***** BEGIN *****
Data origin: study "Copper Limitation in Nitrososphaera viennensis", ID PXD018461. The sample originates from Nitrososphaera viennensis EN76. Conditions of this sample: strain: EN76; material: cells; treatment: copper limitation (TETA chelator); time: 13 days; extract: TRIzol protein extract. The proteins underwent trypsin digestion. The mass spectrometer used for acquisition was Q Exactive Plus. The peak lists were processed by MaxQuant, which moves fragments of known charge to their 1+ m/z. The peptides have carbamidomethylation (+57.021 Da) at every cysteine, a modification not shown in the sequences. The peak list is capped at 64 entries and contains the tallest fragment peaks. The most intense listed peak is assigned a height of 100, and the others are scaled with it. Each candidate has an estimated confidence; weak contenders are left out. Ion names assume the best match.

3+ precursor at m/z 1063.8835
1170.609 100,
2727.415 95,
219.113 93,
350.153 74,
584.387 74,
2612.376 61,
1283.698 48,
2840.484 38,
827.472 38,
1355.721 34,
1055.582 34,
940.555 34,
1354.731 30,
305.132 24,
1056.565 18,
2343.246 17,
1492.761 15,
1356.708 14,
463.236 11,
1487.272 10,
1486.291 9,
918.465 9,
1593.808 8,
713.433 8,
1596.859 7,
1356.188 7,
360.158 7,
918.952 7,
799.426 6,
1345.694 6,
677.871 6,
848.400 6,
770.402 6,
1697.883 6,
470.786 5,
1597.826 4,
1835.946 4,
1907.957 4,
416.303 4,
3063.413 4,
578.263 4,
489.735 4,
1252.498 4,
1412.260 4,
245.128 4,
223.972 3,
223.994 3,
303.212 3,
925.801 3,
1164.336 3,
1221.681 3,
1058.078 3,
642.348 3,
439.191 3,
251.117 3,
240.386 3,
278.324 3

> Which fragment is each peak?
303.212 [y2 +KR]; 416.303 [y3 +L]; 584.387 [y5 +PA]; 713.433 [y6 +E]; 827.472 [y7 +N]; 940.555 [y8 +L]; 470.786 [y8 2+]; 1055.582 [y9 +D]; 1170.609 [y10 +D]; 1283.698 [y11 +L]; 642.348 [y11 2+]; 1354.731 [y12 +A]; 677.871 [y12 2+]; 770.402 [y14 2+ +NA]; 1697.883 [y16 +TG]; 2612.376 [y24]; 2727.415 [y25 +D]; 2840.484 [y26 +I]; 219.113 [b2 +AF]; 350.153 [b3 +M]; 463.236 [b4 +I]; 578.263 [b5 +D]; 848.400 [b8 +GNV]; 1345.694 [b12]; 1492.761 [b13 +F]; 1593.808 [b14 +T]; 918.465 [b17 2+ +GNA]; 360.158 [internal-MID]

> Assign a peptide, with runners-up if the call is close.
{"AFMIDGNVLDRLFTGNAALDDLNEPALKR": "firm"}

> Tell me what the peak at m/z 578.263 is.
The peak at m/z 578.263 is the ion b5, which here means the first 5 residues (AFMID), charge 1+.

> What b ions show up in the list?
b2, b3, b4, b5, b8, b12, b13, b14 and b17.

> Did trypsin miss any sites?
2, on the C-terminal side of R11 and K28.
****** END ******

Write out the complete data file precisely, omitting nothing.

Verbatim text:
Data origin: study "Copper Limitation in Nitrososphaera viennensis", ID PXD018461. The sample originates from Nitrososphaera viennensis EN76. Conditions of this sample: strain: EN76; material: cells; treatment: copper limitation (TETA chelator); time: 13 days; extract: TRIzol protein extract. The proteins underwent trypsin digestion. The mass spectrometer used for acquisition was Q Exactive Plus. The peak lists were processed by MaxQuant, which moves fragments of known charge to their 1+ m/z. The peptides have carbamidomethylation (+57.021 Da) at every cysteine, a modification not shown in the sequences. The peak list is capped at 64 entries and contains the tallest fragment peaks. The most intense listed peak is assigned a height of 100, and the others are scaled with it. Each candidate has an estimated confidence; weak contenders are left out. Ion names assume the best match.

3+ precursor at m/z 1063.8835
1170.609 100,
2727.415 95,
219.113 93,
350.153 74,
584.387 74,
2612.376 61,
1283.698 48,
2840.484 38,
827.472 38,
1355.721 34,
1055.582 34,
940.555 34,
1354.731 30,
305.132 24,
1056.565 18,
2343.246 17,
1492.761 15,
1356.708 14,
463.236 11,
1487.272 10,
1486.291 9,
918.465 9,
1593.808 8,
713.433 8,
1596.859 7,
1356.188 7,
360.158 7,
918.952 7,
799.426 6,
1345.694 6,
677.871 6,
848.400 6,
770.402 6,
1697.883 6,
470.786 5,
1597.826 4,
1835.946 4,
1907.957 4,
416.303 4,
3063.413 4,
578.263 4,
489.735 4,
1252.498 4,
1412.260 4,
245.128 4,
223.972 3,
223.994 3,
303.212 3,
925.801 3,
1164.336 3,
1221.681 3,
1058.078 3,
642.348 3,
439.191 3,
251.117 3,
240.386 3,
278.324 3

> Which fragment is each peak?
303.212 [y2 +KR]; 416.303 [y3 +L]; 584.387 [y5 +PA]; 713.433 [y6 +E]; 827.472 [y7 +N]; 940.555 [y8 +L]; 470.786 [y8 2+]; 1055.582 [y9 +D]; 1170.609 [y10 +D]; 1283.698 [y11 +L]; 642.348 [y11 2+]; 1354.731 [y12 +A]; 677.871 [y12 2+]; 770.402 [y14 2+ +NA]; 1697.883 [y16 +TG]; 2612.376 [y24]; 2727.415 [y25 +D]; 2840.484 [y26 +I]; 219.113 [b2 +AF]; 350.153 [b3 +M]; 463.236 [b4 +I]; 578.263 [b5 +D]; 848.400 [b8 +GNV]; 1345.694 [b12]; 1492.761 [b13 +F]; 1593.808 [b14 +T]; 918.465 [b17 2+ +GNA]; 360.158 [internal-MID]

> Assign a peptide, with runners-up if the call is close.
{"AFMIDGNVLDRLFTGNAALDDLNEPALKR": "firm"}

> Tell me what the peak at m/z 578.263 is.
The peak at m/z 578.263 is the ion b5, which here means the first 5 residues (AFMID), charge 1+.

> What b ions show up in the list?
b2, b3, b4, b5, b8, b12, b13, b14 and b17.

> Did trypsin miss any sites?
2, on the C-terminal side of R11 and K28.